AANES extends import of tourist cars to northeast Syria
The Autonomous Administration of North and East Syria (AANES) announced on Saturday, January 27, the extension of Decision No. 325 issued by the Executive Council, allowing the continued import of tourist vehicles manufactured in 2016, for a period of four months.
The decision’s effectiveness begins from January 29 of the current year, until May 28.
In accordance with the decision, the import of Hyundai (H-100) cars, and any similar model, starting from the manufacturing year 2016 and on, is allowed for four months, from January 29 to May 28.
The decision excludes heavy and medium construction vehicles (machinery), along with agricultural sector vehicles (harvesters, tractors, and any vehicle or machinery used in the agricultural sector), basic unmodified ambulances, and vehicles used in shipping and transport operations (trucks and trailers).
The decision also prevents legal and customs settlements on any car entering northeastern Syria illegally from the date of this decision’s activation, regardless of the reasons.
On September 23, 2023, AANES issued a decision allowing the import of tourist cars and other types such as Hyundai H-100 into its controlled areas in northeastern Syria and prohibiting other types after about nine months of import ban.
The decision stipulated that only tourist cars manufactured since 2016 and onward would be allowed for import for four months, starting on September 28 and ending on January 27, 2024.
AANES did not publish the text of the decision on its official platforms, but Enab Baladi verified its authenticity through groups of journalists in the region, and it was published by local media operating in northeastern Syria.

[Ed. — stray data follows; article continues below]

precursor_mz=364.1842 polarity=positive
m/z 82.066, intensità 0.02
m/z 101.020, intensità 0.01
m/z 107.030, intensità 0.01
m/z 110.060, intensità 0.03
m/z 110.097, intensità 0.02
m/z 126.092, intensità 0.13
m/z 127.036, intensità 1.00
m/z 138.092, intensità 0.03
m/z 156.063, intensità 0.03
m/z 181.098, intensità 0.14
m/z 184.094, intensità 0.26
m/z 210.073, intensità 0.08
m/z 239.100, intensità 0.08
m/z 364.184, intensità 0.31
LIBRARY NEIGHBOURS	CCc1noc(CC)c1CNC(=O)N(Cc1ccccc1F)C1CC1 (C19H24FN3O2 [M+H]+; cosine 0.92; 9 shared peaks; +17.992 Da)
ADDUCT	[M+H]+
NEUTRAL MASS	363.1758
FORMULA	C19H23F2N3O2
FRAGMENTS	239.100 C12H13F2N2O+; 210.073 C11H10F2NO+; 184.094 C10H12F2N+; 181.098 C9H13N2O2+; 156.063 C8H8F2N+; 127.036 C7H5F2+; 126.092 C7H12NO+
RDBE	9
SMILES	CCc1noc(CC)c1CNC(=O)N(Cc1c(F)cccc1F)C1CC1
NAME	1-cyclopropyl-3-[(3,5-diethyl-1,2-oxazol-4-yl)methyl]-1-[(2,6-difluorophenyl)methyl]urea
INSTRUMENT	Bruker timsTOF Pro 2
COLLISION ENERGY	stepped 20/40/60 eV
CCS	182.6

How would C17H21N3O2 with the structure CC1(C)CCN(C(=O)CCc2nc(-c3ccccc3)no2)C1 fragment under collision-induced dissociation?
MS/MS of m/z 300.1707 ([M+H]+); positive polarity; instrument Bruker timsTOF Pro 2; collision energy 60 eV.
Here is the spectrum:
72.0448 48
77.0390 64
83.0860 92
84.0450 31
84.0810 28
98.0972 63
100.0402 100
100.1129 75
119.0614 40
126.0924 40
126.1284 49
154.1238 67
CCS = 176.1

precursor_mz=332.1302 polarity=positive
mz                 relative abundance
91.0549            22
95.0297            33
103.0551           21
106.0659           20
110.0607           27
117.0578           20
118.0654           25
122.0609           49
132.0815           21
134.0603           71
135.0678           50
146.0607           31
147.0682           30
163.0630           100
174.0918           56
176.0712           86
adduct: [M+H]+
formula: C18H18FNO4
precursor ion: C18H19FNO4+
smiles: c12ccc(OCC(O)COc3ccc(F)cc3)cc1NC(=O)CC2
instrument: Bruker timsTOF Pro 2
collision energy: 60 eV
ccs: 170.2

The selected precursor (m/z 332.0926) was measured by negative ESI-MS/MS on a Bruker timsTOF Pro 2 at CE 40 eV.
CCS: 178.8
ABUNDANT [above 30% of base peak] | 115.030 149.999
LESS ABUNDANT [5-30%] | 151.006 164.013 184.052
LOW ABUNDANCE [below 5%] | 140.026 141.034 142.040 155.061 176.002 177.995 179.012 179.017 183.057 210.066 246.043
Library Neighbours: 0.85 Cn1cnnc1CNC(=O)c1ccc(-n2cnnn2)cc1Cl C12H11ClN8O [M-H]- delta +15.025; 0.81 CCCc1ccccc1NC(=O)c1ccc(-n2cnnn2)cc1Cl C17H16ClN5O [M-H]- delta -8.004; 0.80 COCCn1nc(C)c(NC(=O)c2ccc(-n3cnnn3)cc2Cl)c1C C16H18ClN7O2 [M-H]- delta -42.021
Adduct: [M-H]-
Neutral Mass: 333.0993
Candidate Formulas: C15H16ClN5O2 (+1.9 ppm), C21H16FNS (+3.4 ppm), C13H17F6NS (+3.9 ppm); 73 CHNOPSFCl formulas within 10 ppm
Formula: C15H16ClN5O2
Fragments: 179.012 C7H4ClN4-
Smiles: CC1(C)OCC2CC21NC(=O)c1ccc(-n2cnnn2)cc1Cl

Since the beginning of 2023
The decision to halt car imports dates back to the beginning of 2023, which had been extended by AANES in May of the same year, without clarifying the reasons.
In a previous conversation with Enab Baladi with a car dealer in Qamishli, he said that the import halt was initially launched to reduce the number of cars on offer and try to control market prices.
He added that car prices had increased before the decision was issued, and the increase ranged approximately between one thousand to two thousand US dollars, depending on the car type and manufacturing date.
According to the dealer, the price increase resulted in a sales decline, leading him and other traders to resort more often to selling on credit and in installments than before the import ban decision.
AANES organizes cars registered with it by issuing them numbered plates bearing the name of the area of registration and providing a fuel-filling voucher from its affiliated stations. These cars are considered to have a higher price compared to others that are not included in the registration law.
Used cars also reach the region from Turkey via Manbij to the east of Aleppo, in addition to others that AANES used to import through the Semalka crossing connected with Iraqi Kurdistan.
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